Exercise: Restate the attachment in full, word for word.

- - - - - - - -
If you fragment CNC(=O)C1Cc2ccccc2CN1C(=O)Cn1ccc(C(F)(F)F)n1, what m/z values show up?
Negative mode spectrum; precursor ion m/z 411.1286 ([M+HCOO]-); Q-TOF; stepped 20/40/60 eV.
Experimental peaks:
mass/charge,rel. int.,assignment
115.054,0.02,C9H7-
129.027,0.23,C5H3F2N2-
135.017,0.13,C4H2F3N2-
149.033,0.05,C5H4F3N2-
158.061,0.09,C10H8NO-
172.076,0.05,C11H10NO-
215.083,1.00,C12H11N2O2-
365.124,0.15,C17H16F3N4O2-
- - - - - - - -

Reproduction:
If you fragment CNC(=O)C1Cc2ccccc2CN1C(=O)Cn1ccc(C(F)(F)F)n1, what m/z values show up?
Negative mode spectrum; precursor ion m/z 411.1286 ([M+HCOO]-); Q-TOF; stepped 20/40/60 eV.
Experimental peaks:
mass/charge,rel. int.,assignment
115.054,0.02,C9H7-
129.027,0.23,C5H3F2N2-
135.017,0.13,C4H2F3N2-
149.033,0.05,C5H4F3N2-
158.061,0.09,C10H8NO-
172.076,0.05,C11H10NO-
215.083,1.00,C12H11N2O2-
365.124,0.15,C17H16F3N4O2-